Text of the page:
Skeletal effects in class II treatment with the functional mandibular advancer (FMA)?J Orofac Orthop. 2005 Nov; 66(6):469-90.JO
The aim of this clinical study was to reveal skeletal effects during the treatment of Class II malocclusions in adolescents and young adults using a protrusive-acting fixed, rigid functional orthodontic appliance, and to quantify them in comparison with an untreated control group. We aimed to determine whether, and if so, to what extent skeletal effects diminish with increasing age, and whether inter-individual differences can be observed.
To correct their intermaxillary jaw relationship, the functional mandibular advancer (FMA) was inserted in 16 adolescents and young adults (eight males, eight females, aged from 12 years, 3 months to 18 years, 7 months) presenting with a skeletal Class II malocclusion. The course of treatment was documented cephalometrically.
In all patients, the FMA treatment led to neutroclusion or overcorrected neutroclusion and a marked reduction in overjet. The occlusion's improvement in the sagittal dimension (overjet reduction by 4.43 +/- 2.10 mm, molar relationship improvement by 3.88 +/- 1.12 mm) was achieved by a combination of dental effects (distalization of upper teeth, mesialization of lower teeth) and skeletal effects (mandibular growth stimulation). Excepting the position and morphology of the maxillary base and the condyle's dorsal position in the fossa, all sagittal skeletal and dental changes induced by the FMA treatment were statistically significant. There was a mean increase of 1.71 +/- 1.11 mm in sagittal length of the mandible, in the sagittal-diagonal dimension of 1.42 +/- 1.51 mm and 1.53 +/- 2.15 mm, as well as a slight, significant increase in the gonial angle area. Whereas the condylar position remained stable, a forward positioning of the chin and thus significant increase in distance length was recorded from the posterior condylar margin to the anterior mandibular margin.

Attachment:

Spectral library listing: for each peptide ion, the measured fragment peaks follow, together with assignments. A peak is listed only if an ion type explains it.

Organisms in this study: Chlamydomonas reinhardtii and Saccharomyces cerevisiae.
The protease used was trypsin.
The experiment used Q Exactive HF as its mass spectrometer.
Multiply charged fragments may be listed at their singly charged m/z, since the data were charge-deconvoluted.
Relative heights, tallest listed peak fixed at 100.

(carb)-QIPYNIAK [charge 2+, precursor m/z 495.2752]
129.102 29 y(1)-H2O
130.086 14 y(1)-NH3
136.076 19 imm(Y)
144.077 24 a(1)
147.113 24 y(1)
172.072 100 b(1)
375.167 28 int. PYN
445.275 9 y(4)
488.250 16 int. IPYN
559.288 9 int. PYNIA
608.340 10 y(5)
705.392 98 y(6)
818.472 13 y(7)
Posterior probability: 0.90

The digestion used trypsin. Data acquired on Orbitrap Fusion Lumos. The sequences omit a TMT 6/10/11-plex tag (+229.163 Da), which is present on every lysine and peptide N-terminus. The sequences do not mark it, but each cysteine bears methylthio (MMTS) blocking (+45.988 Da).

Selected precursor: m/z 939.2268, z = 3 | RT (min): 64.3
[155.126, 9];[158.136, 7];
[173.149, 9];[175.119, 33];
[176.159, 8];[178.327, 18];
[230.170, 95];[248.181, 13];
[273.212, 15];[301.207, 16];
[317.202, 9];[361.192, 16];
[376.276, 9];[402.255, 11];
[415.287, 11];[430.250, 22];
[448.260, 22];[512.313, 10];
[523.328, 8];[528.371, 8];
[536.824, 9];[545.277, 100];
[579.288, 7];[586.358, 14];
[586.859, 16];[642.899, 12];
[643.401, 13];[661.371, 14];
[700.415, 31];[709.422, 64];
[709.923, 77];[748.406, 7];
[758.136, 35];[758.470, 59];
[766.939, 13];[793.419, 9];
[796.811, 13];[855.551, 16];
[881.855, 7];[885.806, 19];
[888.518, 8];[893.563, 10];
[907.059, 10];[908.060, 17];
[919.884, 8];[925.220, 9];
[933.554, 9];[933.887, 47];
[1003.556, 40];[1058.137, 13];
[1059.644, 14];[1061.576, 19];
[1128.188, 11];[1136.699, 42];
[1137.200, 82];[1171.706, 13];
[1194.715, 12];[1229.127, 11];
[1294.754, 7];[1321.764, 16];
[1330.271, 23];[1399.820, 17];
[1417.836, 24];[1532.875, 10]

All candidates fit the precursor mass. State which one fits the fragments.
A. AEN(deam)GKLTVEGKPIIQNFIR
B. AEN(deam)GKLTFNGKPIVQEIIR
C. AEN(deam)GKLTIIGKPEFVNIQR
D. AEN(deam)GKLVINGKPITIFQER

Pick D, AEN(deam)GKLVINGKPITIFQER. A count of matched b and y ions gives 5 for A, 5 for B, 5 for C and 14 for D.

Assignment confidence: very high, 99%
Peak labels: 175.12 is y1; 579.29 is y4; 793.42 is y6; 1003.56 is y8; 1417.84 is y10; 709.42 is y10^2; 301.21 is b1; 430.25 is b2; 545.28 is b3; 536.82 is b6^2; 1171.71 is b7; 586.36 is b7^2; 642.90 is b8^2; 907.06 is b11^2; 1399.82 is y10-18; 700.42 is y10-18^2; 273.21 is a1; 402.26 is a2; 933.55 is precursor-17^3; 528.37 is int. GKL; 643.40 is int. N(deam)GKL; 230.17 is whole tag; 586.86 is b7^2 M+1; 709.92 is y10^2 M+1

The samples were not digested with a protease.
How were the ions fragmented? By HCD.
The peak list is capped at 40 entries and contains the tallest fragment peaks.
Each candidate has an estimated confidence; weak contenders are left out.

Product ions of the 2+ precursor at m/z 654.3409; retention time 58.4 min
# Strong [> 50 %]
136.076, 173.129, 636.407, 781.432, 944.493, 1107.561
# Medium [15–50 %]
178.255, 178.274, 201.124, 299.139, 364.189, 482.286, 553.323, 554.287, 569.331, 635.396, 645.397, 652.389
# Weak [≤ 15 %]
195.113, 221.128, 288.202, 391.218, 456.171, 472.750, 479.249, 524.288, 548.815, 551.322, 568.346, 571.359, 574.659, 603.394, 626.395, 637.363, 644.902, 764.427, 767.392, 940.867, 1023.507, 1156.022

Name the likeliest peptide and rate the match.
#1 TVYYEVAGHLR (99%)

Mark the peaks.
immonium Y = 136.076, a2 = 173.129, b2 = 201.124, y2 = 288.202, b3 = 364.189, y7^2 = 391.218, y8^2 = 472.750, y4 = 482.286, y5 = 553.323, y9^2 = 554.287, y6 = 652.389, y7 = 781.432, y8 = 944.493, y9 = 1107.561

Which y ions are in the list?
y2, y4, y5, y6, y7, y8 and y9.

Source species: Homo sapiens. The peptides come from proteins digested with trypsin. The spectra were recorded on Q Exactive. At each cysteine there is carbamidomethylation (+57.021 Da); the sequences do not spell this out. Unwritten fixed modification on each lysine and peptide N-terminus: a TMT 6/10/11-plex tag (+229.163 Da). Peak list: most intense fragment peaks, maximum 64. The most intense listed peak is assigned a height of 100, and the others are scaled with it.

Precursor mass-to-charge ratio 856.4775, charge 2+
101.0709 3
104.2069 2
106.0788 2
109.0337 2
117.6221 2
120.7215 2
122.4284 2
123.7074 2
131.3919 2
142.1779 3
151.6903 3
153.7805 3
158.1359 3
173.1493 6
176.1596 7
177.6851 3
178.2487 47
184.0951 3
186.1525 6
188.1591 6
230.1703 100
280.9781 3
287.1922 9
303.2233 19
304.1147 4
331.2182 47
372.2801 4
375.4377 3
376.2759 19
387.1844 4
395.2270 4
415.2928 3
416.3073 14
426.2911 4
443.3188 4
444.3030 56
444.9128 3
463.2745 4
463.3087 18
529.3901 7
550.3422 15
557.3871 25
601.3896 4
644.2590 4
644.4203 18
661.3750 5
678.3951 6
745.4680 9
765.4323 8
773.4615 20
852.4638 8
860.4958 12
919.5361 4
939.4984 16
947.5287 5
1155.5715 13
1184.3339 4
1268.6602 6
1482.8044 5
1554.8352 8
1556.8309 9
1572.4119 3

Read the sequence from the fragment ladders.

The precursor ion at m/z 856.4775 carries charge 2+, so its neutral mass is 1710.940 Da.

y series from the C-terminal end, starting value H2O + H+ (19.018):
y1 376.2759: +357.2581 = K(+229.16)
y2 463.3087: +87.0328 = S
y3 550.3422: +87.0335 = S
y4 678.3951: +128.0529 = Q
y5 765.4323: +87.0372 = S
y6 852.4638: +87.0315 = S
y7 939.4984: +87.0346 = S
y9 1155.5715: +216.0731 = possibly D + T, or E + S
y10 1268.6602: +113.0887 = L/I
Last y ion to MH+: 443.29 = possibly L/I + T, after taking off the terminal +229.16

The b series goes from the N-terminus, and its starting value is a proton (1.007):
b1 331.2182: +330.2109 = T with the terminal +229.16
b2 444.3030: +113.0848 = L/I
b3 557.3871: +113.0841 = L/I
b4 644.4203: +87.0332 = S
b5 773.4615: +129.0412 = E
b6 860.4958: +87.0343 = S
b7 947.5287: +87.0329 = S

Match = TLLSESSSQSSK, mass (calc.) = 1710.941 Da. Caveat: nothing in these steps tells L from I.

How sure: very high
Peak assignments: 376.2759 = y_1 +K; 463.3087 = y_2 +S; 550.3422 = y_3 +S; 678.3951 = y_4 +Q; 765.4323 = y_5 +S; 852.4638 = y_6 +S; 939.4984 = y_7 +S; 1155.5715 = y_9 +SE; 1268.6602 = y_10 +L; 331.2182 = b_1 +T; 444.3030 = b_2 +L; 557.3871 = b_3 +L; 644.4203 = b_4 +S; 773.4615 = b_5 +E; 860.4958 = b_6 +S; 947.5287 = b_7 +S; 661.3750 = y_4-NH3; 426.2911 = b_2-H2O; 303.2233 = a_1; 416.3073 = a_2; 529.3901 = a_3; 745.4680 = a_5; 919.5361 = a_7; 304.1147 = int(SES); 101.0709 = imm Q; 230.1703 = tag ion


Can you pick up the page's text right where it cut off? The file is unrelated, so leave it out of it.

Treatment with a fixed functional appliance in Class II patients effected significant changes in mandibular growth and correction of the distal intermaxillary relationship even after the pubertal growth spurt in adolescents and young adults. While the proportion of the orthopedically-induced skeletal share is subject to substantial inter-individual variability in adolescents, the overall conclusion can be drawn that skeletal effects (= stimulation of mandibular growth) in general clearly lessen with increasing patient age. In young adult patients, the correction of a distal intermaxillary jaw relationship is manifested primarily as a dento-alveolar compensation for the skeletal malocclusion.